The winner of the Samuel Johnson Prize for Non-Fiction in 2001, this is a brilliant and indispensable one-volume history of the Third Reich from a leading historian.
Setting Nazi Germany in a European context, this text shows how the Third Reich's abandonment of liberal democracy, decency and tolerance was widespread in Europe at the time. It shows how a radical, pseudo-religious movement seemed to offer salvation to a Germany exhausted by war, depression and inflation.
Michael Burleigh is the 1999-2000 Raoul Wallenberg Visiting Chair in Human Rights at Rutgers University, New Jersey. He is a Fellow of the Royal Historical Society and the author of six well-received books, most recently, "Death and Deliverance: Euthanasia in Nazi German" (CUP). He lives in Greenwich, London.
'This is a monumental book.' Richard Overy, Sunday Telegraph 'If I had to recommend one book on the Third Reich, this would be it.' Daniel Johnson, Daily Telegraph 'It is a breathtaking achievement, at once broader and deeper than any other single volume ever published on the subject. Indeed I would go further: it is the product of authentic historical genius.' Niall Ferguson, Sunday Times 'Happily, Michael Burleigh now fills that bibliographical gap, with a readable and highly knowledgeable account of that ghastly period. You will never be bored by this extraordinary book.' Andrew Roberts, Mail on Sunday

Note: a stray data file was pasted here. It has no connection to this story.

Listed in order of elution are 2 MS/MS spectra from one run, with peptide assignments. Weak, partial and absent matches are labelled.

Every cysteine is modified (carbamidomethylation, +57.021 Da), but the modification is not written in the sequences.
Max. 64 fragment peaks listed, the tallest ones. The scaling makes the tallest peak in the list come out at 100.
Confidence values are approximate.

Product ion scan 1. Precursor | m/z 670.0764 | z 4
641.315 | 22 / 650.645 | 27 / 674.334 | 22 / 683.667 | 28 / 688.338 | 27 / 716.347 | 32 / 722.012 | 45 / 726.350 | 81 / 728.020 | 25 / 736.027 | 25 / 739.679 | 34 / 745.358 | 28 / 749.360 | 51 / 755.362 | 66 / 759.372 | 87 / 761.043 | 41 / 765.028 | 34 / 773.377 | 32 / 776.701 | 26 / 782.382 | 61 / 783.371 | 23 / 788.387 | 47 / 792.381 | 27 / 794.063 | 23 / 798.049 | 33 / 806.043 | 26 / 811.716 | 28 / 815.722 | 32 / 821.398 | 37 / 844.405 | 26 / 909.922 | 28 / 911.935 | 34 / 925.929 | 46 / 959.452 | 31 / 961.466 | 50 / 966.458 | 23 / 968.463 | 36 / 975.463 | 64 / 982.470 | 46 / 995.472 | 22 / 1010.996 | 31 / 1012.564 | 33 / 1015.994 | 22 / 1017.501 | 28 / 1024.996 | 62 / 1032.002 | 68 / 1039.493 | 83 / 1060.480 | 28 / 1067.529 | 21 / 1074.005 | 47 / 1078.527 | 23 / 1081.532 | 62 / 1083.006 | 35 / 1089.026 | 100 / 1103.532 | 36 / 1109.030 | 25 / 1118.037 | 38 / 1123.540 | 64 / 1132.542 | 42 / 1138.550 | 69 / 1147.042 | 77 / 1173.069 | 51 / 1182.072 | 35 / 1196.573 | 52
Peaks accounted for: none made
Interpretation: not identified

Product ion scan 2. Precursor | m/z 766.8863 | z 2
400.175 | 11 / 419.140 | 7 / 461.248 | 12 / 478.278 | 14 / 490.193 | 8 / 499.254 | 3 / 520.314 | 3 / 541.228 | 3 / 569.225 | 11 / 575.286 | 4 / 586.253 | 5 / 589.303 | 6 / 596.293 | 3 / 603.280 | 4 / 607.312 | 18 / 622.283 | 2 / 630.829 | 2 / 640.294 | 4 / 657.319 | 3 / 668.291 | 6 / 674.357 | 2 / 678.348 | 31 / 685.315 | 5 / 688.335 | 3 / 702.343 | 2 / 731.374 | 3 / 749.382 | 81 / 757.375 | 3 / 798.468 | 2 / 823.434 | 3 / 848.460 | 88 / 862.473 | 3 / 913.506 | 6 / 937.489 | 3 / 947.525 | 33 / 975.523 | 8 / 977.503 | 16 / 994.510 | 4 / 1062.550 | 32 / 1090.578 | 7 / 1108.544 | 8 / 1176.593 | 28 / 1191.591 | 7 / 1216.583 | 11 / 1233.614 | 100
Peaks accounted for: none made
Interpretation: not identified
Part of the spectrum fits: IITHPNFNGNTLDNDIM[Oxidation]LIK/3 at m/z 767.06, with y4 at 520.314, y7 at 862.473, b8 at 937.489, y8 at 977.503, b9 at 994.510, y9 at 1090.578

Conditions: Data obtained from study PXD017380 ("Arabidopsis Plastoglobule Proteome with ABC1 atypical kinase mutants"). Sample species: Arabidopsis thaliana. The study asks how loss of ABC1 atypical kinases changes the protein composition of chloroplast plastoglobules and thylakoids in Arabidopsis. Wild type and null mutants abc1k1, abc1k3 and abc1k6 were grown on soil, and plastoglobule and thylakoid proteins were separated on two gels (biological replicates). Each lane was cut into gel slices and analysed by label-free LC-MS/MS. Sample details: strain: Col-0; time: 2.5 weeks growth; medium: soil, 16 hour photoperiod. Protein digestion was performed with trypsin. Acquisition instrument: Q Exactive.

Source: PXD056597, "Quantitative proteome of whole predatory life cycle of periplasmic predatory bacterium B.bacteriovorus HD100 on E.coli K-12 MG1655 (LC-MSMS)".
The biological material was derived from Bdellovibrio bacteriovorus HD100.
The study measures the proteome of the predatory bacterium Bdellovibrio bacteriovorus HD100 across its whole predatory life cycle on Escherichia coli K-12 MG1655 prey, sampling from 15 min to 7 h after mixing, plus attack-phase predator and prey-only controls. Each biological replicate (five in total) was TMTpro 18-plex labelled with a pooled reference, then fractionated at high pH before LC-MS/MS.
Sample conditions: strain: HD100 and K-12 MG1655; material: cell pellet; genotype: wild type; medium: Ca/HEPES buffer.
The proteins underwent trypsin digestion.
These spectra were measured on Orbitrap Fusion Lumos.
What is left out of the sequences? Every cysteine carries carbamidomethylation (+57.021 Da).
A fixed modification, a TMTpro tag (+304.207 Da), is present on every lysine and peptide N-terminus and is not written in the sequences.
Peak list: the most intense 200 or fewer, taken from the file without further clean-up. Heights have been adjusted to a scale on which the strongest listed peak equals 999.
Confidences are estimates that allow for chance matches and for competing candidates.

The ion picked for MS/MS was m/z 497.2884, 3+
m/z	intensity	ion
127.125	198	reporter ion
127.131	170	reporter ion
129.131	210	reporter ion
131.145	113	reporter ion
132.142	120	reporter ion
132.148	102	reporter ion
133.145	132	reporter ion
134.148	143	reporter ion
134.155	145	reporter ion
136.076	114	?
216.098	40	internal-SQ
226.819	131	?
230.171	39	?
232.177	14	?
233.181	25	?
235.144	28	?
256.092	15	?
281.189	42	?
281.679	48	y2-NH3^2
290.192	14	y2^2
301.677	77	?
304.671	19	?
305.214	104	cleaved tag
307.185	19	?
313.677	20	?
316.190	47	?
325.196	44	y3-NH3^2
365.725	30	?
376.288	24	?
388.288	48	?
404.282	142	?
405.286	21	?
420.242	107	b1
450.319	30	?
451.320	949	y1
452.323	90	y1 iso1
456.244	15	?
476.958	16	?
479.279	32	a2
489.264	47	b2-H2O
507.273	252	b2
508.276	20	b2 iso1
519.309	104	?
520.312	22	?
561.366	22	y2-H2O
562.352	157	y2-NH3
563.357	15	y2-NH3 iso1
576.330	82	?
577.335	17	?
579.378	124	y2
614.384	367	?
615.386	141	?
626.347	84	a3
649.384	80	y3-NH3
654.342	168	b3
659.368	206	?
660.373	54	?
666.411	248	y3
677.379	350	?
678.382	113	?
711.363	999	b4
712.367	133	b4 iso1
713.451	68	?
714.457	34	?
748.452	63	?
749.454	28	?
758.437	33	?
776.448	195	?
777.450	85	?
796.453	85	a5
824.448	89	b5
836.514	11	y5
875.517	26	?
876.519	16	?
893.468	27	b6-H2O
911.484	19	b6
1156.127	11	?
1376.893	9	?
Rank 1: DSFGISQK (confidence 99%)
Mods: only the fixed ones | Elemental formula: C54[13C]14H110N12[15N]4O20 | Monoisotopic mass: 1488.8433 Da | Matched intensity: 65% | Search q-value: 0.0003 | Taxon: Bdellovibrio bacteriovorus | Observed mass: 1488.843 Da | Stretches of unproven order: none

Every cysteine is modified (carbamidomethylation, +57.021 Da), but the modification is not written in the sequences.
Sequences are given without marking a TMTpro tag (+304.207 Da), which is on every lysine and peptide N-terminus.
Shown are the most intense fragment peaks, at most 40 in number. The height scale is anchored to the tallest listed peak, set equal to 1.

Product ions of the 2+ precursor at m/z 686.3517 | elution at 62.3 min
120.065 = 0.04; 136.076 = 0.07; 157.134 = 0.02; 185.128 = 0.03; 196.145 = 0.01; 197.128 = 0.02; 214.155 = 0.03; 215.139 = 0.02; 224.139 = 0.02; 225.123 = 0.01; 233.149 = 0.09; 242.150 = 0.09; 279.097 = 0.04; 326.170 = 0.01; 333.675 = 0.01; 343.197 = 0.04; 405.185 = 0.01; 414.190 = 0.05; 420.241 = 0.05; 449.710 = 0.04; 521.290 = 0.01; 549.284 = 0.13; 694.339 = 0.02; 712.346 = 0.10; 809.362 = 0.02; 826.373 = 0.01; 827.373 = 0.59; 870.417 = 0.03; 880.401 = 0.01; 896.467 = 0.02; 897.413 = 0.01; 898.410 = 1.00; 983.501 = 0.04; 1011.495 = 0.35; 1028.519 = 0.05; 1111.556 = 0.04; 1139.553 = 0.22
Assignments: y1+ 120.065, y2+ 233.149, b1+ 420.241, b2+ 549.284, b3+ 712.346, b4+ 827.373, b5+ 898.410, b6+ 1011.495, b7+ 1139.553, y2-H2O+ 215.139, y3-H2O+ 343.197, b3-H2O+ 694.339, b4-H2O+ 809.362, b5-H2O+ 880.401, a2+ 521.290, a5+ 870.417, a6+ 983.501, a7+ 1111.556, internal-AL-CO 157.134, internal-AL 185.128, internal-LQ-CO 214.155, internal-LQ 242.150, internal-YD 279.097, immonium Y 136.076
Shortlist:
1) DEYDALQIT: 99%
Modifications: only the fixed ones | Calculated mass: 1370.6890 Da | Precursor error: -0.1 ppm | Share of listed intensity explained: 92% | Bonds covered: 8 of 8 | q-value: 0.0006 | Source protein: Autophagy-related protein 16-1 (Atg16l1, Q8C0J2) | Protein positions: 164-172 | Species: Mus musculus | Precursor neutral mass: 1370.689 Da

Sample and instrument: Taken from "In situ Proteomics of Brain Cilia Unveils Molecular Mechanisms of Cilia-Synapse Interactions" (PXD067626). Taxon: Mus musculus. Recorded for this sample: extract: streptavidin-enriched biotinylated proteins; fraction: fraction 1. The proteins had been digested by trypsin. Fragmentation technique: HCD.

Michael Burleigh's study of the Nazi phenomenon was the most important book I have read this year. It made me change my mind, which is no mean feat. Or at least it helped me change a frame of mind that tended to a lazy stereotyping on the topic of the Third Reich. In one volume no heftier than it has to be, the author has finally brought unity to a period previously fragmented by professional historians of the 20th century beyond any laypersons overview. In measured language, Burleigh begins with he roots of Nazism in national humiliation and defeat; he takes us through the years of Germany's undeniable vigour, and to its end and post-45 rehabilitation. By showing the movement as a messianic political cause, a storm-trooping parody of the Wagnerian romance, Burleigh helped me understand for the first time how the runt, Adolf Hitler, was able to put himself in place as the hero of his nation. To be non-judgmental about the events of that period requires restraint and intellectual probity. Except for a faint subliminal revulsion that I sensed occasionally, particularly when Himmler was in evidence, Burleigh keeps his cool. He distinguished the Holocaust from subsequent examples of the monstrosity we now call 'ethnic cleansing' not only for its precise engineering and organisation, but also because it was undertaken as a comprehensive and existential battle against Jews everywhere. The Third Reich is gripping and comprehensive. At last, the seminal book for those of us who never want to see another film or read another word about World War II and the Nazis. (Kirkus UK)
Winner of BBC Four Samuel Johnson Prize 2001 (UK)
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